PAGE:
While marijuana is routinely banned in major sports, Major League Baseball might be coming around to the idea of medical cannabis. In recent months, the discussion over whether or not marijuana could be used by professional players for pain relief has risen as legalization efforts increase, and many are looking for pain relief outside of opioids.
While Major League Baseball does not regularly test for marijuana or opioids, the recent opioid death of a player has brought up the possibility that testing should be enforced. Meanwhile, Minor League Baseball, which does test for those substances, has seen a growing number of players call for the use of medical marijuana to become allowed.
No firm answer has been made on the issue, but as attitudes toward the drug become more lenient and more states legalize, both the Major and Minor leagues are expected to come out with a stance on the issue soon.
Marijuana and the MLB
When it comes to Major League Baseball, they only test for performance-enhancing drugs in a player's system, not any illicit drugs such as opioids or marijuana.
Because of this, many players in the Major League use marijuana as a form of pain relief often from surgeries related to playing.
However, the minor league is a different story.
The Impact of Players' Unions
Part of the reason that the major league players are not tested for drugs like fentanyl or marijuana is that they are represented by a players union that only tests for performance-enhancing drugs. Minor league players are not represented by any unions and are tested for all drugs regardless of their purpose.
The differences in testing also come with a different penalty, as any major league players caught with marijuana can be admitted for a mandatory drug treatment program and face escalating fines not to exceed $35,000 for marijuana-related violations. Minor league players, however, are subject to suspensions from games, as well as fines, with three positive tests leading to a 100-game ban and four leading to being banned from the game entirely.
The Player’s Association, the union which oversees Major League Baseball players, has consistently opposed strict punishment for marijuana that goes back to 2002.
13 players in the minor league have been suspended for marijuana-related offenses this year, with multiple positive tests needed for a suspension.
Suspensions are Mostly for Marijuana Use
When it comes to drug-related suspensions as a whole, around 80 percent of the suspensions are due to marijuana, while 80 percent of positive tests were due to marijuana. Major and Minor League Baseball are not the only sport that has a ban on Cannabis and cannabidiol (CBD), as players in the NFL and NBA are also not allowed to use the substances.
However, like the MLB, the organizations are looking at the possibility of allowing the usage of the drugs for pain relief. Earlier this March, the MLB vice president of drug, health and safety programs, Jon Coyles, sent out a memo to players about marijuana and the current stance on it for players regarding CBD as a banned substance.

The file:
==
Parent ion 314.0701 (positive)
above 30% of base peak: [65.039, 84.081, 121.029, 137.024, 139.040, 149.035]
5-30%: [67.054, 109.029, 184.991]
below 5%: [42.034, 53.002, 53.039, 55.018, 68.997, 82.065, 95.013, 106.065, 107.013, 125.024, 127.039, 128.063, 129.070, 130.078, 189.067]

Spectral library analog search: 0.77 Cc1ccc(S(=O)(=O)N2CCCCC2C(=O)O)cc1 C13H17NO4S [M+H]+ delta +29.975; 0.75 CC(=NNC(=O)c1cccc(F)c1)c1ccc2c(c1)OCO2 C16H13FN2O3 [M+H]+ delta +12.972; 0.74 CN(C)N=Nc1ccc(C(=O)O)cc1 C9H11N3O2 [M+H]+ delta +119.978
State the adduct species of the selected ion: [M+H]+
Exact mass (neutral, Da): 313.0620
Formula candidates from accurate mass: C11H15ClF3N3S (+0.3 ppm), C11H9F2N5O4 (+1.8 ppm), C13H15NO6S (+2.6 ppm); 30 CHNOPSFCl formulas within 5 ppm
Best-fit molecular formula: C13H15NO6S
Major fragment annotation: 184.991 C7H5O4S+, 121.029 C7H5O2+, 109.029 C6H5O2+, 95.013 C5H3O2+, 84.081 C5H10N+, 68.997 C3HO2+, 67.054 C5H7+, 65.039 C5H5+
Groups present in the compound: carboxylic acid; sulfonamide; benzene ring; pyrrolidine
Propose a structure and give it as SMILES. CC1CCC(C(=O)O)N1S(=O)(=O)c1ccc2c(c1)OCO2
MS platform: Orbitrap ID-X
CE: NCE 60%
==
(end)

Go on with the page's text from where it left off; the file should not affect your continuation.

“Claims of CBD products being ‘THC free’ are false and misleading,” Coyles wrote in the memo. “We have seen multiple positive drug tests…in the past year for THC that appear to have resulted from the use of CBD products, despite the product labels.”
With marijuana being outright banned for players across the board, some have called for a reversal as the opioid crisis weighs heavy on a group of people who deal with sport-related injuries that involve surgery and chronic pain.
A Chance to Reevaluate Testing Requirements
This July, a Los Angeles Angels pitcher, Tyler Skaggs, died of after choking on his own vomit with alcohol, fentanyl, and oxycodone in his system.
The Angels are a major league team, which does not test for opioids. While his death has sparked the possible need for testing in the major league, the discussion on whether marijuana would be included in the testing is also present.
According to the Los Angeles Times, “The parties have discussed whether to loosen baseball’s restrictions on marijuana — not specifically as a trade-off for opioid testing, but as part of the annual review of the sport’s drug policy, according to three people familiar with the talks but not authorized to comment publicly on them.”
Depending on how the talks go, restrictions toward marijuana could be lessened for both leagues and players. The MLB and players union are currently seeking advice from teams and researchers about whether marijuana could be used as a form of pain relief for players.
As more and more states begin to legalize cannabis for recreational and medical uses, many are pushing for an official policy to be released.
Currently, 11 states have cannabis legalized for recreational use, with 33 states having medical programs. While no official announcement has been made on the topic, an answer will be needed eventually.